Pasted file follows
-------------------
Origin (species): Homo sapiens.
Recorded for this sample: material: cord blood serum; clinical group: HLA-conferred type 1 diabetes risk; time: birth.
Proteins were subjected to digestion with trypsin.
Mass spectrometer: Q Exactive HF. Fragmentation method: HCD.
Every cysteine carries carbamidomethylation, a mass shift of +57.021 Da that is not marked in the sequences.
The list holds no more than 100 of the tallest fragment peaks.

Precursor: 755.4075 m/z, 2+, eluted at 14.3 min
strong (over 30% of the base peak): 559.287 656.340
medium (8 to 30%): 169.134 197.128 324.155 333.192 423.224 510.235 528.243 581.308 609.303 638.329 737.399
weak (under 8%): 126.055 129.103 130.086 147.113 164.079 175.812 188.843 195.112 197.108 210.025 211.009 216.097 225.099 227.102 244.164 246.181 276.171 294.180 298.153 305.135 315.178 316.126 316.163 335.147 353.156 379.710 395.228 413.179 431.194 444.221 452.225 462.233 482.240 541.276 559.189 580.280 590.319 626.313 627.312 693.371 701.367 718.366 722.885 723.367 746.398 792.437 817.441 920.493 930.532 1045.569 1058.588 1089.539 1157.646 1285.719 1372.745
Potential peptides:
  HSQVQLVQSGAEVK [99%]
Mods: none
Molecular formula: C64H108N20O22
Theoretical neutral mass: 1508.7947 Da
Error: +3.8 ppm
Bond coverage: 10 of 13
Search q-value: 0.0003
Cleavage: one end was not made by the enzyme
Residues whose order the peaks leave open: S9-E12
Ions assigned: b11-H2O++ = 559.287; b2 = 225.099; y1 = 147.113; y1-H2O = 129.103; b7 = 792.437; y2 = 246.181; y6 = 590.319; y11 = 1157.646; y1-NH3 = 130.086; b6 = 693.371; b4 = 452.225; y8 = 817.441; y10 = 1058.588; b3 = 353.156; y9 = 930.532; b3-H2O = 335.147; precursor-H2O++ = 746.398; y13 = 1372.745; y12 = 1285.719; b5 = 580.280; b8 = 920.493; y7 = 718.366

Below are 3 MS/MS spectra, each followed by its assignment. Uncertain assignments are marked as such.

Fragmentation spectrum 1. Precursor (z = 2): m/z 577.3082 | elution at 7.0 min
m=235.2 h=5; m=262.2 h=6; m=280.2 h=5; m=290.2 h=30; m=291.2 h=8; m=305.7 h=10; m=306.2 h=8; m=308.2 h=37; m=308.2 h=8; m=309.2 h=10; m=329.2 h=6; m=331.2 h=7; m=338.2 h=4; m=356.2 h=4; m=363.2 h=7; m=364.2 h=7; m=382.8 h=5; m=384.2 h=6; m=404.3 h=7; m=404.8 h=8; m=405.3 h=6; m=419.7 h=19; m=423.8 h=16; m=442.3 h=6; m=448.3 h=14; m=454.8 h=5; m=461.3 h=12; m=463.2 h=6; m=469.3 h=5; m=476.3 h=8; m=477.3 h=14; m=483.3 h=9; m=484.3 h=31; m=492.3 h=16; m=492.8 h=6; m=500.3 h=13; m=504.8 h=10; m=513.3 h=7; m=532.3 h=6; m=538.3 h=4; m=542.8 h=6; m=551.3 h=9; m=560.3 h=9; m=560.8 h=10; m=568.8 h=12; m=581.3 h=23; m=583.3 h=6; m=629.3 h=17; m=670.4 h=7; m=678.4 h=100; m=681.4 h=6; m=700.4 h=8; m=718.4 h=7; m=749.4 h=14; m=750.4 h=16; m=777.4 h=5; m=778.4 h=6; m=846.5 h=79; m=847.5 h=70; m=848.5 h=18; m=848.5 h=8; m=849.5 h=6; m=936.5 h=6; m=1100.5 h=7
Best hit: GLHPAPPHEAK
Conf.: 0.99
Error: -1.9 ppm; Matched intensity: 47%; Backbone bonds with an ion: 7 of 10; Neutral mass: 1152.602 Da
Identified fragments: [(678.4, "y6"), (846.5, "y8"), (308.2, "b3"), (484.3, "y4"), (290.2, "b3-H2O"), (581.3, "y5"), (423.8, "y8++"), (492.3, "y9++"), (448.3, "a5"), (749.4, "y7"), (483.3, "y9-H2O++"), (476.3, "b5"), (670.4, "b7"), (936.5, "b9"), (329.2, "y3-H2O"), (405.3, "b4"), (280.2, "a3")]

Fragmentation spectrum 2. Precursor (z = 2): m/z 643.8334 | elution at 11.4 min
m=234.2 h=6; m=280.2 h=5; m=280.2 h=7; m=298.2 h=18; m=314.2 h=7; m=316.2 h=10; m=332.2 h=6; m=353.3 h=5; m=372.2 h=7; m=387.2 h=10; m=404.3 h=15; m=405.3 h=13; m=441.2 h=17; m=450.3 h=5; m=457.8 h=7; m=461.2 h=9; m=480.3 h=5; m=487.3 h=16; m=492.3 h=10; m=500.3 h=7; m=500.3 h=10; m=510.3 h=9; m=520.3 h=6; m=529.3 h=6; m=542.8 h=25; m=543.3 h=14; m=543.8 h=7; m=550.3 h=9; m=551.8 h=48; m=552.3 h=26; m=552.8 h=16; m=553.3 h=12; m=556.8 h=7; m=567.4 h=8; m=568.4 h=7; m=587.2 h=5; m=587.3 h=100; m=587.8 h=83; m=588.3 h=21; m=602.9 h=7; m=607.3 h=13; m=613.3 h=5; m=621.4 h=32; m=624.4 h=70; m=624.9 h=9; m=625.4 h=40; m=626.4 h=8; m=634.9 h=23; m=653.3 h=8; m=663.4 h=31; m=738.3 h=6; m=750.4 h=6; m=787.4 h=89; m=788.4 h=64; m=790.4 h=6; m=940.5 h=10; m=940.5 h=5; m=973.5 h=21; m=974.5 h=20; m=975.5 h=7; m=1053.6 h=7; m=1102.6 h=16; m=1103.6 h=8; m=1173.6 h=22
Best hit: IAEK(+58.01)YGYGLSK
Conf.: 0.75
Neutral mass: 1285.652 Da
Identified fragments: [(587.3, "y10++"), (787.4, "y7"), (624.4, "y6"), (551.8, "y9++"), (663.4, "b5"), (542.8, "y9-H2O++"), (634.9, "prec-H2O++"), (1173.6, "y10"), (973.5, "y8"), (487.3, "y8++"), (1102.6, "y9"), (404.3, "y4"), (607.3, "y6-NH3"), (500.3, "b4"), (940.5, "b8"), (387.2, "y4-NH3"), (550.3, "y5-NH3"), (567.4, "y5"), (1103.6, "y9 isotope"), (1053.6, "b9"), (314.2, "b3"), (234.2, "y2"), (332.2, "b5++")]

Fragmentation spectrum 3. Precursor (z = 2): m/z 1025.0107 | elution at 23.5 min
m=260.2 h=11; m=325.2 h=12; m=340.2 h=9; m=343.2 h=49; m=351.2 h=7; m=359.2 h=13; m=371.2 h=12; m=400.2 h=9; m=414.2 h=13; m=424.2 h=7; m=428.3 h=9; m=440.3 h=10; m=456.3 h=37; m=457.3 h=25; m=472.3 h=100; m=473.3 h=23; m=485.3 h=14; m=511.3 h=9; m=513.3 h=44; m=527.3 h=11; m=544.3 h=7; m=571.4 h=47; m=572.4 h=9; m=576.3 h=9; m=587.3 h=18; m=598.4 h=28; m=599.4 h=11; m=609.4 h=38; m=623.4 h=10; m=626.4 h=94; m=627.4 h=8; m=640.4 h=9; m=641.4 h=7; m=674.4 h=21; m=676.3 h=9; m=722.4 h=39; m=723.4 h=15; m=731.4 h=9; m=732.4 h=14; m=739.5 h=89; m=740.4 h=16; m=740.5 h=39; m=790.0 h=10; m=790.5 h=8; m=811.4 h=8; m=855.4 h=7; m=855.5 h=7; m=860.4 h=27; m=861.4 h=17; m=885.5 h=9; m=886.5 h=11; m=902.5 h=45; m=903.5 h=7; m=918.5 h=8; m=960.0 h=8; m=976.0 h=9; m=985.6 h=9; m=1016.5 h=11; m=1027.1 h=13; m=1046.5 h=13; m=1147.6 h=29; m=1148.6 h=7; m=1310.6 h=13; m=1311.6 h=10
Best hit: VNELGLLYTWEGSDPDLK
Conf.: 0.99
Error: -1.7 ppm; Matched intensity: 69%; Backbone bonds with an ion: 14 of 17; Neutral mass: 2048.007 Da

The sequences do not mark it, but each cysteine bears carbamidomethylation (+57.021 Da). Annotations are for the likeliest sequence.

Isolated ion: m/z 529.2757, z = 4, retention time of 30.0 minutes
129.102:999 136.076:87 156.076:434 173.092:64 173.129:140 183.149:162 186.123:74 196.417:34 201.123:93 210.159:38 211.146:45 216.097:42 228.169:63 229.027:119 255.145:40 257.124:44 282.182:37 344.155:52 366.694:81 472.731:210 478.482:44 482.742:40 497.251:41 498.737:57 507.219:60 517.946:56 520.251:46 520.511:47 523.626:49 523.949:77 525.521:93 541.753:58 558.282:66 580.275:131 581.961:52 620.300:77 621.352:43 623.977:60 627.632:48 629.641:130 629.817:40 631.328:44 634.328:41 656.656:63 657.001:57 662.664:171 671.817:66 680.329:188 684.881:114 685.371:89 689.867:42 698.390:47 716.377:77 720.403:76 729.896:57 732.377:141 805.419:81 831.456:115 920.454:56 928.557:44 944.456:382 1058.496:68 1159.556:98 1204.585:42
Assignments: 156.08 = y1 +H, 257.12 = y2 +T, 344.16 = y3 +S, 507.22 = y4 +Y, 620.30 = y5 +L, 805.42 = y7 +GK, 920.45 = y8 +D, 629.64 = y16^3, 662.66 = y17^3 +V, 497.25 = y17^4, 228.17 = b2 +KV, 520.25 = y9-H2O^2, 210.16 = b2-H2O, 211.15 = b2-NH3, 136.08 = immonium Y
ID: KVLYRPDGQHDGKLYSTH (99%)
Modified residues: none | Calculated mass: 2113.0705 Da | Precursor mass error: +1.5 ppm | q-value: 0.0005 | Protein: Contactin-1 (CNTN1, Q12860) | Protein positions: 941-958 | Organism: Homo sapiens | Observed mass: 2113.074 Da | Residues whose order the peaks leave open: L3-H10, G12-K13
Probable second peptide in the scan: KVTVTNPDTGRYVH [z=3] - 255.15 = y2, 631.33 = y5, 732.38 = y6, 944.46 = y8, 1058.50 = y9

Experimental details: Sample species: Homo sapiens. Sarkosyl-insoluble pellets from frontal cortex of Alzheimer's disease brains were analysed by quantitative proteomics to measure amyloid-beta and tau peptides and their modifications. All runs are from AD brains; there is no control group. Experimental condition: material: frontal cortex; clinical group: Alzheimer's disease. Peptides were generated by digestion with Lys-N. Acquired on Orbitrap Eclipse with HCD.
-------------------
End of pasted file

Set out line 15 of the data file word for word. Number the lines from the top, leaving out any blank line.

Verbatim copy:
Theoretical neutral mass: 1508.7947 Da